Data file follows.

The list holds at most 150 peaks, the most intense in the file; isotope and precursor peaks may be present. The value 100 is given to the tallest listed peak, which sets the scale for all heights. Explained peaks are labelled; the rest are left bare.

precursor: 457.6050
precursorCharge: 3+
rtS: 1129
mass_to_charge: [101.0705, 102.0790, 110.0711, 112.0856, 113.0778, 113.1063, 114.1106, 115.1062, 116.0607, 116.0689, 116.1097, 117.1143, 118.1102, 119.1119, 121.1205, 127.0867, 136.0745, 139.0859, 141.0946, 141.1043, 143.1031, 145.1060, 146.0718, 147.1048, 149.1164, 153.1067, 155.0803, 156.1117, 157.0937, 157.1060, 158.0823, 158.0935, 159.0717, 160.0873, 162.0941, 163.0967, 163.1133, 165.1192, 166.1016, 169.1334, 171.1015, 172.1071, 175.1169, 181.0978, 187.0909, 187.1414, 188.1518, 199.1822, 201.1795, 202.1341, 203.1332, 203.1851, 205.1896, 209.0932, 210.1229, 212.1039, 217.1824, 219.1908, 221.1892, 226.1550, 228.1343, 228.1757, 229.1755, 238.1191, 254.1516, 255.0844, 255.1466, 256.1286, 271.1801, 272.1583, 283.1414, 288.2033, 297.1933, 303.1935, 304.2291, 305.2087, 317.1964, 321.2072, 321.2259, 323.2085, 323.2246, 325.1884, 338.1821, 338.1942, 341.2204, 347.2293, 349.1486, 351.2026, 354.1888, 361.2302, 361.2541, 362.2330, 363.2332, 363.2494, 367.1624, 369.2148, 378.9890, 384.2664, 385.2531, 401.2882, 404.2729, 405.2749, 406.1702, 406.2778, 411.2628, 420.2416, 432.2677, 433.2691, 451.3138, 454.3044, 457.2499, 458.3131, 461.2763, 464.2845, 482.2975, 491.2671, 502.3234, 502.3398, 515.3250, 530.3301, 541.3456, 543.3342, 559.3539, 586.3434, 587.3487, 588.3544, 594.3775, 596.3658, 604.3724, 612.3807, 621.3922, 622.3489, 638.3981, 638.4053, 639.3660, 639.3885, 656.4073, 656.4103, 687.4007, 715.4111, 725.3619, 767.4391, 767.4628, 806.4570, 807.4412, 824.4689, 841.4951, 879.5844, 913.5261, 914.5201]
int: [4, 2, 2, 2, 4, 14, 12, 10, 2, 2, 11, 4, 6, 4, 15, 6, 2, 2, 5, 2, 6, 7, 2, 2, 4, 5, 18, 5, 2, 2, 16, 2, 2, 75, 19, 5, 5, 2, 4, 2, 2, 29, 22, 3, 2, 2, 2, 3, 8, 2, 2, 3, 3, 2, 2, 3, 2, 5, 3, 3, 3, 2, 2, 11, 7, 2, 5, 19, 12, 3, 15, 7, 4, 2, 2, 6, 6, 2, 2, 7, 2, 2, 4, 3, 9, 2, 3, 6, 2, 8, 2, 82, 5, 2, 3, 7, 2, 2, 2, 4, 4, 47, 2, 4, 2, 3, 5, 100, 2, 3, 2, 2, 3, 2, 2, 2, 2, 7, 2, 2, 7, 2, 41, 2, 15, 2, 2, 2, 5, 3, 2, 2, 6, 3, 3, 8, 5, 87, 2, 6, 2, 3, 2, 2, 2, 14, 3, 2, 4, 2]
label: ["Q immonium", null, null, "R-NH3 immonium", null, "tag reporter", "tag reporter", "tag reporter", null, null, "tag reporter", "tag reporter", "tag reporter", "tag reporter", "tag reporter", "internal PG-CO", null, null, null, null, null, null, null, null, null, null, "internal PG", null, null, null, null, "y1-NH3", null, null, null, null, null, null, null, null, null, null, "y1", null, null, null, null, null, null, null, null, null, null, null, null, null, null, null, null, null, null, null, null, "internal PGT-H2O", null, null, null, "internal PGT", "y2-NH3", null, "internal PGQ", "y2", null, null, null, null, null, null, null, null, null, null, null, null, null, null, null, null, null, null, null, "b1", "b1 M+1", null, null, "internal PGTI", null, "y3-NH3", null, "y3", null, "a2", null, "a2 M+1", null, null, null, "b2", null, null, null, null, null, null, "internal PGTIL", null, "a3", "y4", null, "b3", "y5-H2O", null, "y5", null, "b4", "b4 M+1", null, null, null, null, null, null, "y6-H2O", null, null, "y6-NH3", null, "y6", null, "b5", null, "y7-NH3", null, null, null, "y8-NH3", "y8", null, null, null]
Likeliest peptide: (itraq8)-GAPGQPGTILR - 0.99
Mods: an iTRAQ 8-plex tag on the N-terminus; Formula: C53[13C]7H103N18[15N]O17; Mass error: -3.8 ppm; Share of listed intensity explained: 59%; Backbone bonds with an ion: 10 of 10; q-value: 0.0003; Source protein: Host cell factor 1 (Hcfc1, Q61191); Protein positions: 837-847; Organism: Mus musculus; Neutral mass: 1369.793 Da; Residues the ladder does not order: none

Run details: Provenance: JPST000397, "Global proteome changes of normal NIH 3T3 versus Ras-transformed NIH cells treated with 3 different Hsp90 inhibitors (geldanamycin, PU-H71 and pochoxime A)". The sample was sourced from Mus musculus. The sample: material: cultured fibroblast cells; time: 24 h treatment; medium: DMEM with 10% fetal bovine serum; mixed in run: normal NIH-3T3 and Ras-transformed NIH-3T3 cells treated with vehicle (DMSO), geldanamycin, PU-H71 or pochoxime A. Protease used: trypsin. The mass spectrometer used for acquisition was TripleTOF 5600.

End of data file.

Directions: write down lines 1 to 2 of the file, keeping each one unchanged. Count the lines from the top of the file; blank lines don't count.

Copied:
The list holds at most 150 peaks, the most intense in the file; isotope and precursor peaks may be present. The value 100 is given to the tallest listed peak, which sets the scale for all heights. Explained peaks are labelled; the rest are left bare.

precursor: 457.6050